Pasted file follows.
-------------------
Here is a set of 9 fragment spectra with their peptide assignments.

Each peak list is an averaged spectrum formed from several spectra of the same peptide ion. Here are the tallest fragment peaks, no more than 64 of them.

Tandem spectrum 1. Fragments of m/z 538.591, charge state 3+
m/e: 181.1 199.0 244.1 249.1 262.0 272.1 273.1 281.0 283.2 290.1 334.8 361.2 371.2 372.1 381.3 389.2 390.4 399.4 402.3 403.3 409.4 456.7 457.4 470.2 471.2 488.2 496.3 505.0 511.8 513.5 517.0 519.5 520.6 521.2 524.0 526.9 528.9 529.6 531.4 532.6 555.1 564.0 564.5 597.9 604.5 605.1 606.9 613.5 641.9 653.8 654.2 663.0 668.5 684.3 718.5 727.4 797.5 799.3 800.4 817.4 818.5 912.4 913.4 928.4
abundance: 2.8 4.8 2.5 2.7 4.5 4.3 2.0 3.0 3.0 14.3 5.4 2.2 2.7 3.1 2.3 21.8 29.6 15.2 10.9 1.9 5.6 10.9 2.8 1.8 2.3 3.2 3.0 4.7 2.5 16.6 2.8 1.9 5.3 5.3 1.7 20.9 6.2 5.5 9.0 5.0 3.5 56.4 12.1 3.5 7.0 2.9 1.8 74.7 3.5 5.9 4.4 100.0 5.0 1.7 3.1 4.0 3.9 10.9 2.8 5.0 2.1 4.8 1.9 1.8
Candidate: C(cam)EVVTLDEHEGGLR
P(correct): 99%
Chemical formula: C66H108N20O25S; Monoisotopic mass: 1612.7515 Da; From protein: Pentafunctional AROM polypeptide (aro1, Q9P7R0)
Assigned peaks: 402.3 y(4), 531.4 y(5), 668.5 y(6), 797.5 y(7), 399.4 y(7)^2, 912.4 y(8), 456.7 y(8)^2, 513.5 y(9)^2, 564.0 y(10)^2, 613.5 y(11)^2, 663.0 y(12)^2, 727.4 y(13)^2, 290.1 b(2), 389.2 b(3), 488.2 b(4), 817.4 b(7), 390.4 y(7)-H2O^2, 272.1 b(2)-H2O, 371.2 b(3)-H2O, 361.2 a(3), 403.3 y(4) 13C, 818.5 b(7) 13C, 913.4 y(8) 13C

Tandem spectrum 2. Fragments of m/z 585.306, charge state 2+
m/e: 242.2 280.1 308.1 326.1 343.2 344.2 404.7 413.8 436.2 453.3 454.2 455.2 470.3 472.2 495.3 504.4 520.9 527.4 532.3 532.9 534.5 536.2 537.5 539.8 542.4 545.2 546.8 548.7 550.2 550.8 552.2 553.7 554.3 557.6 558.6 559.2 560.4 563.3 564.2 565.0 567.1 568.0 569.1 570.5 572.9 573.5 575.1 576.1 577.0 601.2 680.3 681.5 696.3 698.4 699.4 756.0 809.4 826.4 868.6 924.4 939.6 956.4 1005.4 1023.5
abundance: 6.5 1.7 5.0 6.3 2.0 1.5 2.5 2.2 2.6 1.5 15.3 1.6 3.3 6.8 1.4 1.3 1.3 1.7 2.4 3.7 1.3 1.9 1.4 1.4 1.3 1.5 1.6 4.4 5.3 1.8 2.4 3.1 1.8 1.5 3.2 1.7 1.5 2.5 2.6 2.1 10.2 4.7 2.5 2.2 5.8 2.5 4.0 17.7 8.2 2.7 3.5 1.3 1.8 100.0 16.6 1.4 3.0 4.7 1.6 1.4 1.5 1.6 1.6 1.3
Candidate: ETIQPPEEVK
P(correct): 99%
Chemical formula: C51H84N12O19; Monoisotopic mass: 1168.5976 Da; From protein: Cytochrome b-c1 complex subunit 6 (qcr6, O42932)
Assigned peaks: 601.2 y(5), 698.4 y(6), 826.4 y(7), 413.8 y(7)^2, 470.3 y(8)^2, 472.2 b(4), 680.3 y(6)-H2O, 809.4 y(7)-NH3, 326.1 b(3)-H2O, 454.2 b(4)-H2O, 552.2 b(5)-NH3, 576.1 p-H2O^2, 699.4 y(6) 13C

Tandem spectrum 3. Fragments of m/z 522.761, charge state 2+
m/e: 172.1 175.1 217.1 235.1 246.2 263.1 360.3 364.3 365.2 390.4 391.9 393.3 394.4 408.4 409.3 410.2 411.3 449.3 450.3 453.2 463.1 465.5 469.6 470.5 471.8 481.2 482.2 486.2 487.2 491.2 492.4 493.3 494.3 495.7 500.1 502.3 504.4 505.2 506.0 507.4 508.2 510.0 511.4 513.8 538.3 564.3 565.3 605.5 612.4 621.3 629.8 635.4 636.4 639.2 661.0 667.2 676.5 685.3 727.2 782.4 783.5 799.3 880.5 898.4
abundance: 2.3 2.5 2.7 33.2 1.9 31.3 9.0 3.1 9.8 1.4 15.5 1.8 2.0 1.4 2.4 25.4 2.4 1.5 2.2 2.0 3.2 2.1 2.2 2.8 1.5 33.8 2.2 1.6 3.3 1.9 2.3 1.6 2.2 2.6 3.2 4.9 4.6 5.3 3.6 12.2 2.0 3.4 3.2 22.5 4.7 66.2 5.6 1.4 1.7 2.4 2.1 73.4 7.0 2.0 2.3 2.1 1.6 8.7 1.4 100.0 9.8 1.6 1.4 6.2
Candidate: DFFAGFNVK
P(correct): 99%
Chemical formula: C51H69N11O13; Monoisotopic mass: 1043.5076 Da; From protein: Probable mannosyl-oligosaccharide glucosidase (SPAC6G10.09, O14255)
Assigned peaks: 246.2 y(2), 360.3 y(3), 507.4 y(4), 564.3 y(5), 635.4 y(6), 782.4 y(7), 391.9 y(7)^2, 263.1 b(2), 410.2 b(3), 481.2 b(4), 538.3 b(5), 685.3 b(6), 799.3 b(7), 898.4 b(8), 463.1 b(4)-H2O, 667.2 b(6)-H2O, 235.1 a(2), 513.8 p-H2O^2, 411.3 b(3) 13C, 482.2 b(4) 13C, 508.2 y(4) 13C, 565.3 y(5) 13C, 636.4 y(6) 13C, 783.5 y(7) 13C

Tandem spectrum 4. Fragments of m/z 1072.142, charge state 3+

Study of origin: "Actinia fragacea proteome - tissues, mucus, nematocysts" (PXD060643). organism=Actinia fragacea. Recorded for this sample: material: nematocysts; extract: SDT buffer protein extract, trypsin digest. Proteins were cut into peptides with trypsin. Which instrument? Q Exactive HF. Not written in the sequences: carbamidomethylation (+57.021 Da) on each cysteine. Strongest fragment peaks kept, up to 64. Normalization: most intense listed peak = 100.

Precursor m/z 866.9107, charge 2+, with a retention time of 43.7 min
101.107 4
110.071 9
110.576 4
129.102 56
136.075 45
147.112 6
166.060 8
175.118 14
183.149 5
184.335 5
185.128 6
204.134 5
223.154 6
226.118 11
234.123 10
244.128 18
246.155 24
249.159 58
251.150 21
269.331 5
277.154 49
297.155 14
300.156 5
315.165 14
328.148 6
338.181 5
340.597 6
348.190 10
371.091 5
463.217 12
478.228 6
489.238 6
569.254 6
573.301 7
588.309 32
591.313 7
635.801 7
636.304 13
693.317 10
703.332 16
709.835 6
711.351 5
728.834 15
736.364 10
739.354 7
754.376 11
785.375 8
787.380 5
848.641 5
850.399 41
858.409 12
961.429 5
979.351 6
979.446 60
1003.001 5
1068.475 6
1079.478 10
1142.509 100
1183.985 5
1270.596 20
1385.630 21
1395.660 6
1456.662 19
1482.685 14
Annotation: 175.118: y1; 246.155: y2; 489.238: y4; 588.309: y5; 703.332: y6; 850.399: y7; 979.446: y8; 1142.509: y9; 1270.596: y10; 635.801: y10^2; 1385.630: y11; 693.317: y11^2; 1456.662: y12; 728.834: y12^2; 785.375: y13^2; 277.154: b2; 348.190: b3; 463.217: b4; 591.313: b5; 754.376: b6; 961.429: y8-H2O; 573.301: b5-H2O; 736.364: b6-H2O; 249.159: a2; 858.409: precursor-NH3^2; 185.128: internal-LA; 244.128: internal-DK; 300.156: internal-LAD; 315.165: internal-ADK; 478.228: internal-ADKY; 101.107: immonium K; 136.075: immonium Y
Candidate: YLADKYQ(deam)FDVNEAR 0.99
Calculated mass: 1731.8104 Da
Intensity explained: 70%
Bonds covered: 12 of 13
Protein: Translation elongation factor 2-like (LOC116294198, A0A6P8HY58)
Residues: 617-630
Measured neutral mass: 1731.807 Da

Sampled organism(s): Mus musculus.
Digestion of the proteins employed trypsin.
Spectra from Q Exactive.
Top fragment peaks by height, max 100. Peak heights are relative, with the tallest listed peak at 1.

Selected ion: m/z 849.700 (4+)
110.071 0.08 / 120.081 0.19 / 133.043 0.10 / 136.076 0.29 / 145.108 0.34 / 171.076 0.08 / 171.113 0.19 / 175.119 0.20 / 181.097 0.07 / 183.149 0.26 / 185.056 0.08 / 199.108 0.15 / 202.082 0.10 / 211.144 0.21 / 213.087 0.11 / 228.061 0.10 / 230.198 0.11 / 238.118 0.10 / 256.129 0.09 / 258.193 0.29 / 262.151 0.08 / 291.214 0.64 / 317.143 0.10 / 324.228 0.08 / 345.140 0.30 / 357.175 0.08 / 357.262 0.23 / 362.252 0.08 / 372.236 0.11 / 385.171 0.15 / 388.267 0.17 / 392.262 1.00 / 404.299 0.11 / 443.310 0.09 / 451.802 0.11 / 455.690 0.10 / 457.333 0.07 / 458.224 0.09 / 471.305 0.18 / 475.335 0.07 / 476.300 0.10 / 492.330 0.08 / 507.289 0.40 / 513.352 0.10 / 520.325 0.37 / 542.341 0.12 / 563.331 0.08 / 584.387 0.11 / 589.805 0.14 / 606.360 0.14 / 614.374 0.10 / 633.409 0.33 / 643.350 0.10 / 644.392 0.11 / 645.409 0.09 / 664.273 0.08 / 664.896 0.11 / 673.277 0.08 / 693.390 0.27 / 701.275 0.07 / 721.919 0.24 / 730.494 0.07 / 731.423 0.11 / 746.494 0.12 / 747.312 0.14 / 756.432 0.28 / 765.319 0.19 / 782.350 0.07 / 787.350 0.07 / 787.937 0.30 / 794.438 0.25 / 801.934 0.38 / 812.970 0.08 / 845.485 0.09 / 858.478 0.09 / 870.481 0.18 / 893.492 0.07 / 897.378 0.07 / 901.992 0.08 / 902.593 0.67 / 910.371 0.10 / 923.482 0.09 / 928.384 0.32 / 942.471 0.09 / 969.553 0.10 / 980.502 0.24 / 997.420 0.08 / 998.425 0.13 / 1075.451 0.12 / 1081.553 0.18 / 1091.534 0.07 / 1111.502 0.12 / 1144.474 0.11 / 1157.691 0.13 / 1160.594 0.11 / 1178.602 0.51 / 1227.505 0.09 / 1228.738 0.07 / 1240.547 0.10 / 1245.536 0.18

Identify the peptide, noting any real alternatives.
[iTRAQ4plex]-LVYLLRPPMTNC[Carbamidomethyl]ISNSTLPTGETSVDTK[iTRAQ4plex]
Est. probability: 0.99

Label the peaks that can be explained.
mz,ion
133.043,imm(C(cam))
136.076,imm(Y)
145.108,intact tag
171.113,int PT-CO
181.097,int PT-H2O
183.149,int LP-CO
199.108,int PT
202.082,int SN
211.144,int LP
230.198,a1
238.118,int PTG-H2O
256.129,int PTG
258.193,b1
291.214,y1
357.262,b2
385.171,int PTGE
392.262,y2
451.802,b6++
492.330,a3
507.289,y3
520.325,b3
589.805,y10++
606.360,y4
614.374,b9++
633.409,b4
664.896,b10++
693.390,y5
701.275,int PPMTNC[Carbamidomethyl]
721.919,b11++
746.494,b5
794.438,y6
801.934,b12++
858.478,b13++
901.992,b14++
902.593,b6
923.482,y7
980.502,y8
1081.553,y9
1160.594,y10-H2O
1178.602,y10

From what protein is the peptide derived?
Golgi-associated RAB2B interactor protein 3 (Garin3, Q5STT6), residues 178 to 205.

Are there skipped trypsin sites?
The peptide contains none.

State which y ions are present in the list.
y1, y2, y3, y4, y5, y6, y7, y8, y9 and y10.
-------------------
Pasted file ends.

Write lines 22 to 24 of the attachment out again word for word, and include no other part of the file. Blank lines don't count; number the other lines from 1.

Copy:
Chemical formula: C51H69N11O13; Monoisotopic mass: 1043.5076 Da; From protein: Probable mannosyl-oligosaccharide glucosidase (SPAC6G10.09, O14255)
Assigned peaks: 246.2 y(2), 360.3 y(3), 507.4 y(4), 564.3 y(5), 635.4 y(6), 782.4 y(7), 391.9 y(7)^2, 263.1 b(2), 410.2 b(3), 481.2 b(4), 538.3 b(5), 685.3 b(6), 799.3 b(7), 898.4 b(8), 463.1 b(4)-H2O, 667.2 b(6)-H2O, 235.1 a(2), 513.8 p-H2O^2, 411.3 b(3) 13C, 482.2 b(4) 13C, 508.2 y(4) 13C, 565.3 y(5) 13C, 636.4 y(6) 13C, 783.5 y(7) 13C

Tandem spectrum 4. Fragments of m/z 1072.142, charge state 3+